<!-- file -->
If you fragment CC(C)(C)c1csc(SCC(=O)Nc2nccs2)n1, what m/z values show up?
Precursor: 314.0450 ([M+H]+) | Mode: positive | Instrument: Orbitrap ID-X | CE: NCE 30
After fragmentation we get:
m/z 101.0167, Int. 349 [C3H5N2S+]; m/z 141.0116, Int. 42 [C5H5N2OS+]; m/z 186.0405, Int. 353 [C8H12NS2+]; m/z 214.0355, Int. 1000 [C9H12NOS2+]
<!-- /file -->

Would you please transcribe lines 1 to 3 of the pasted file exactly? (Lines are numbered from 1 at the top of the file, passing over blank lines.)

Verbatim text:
If you fragment CC(C)(C)c1csc(SCC(=O)Nc2nccs2)n1, what m/z values show up?
Precursor: 314.0450 ([M+H]+) | Mode: positive | Instrument: Orbitrap ID-X | CE: NCE 30
After fragmentation we get: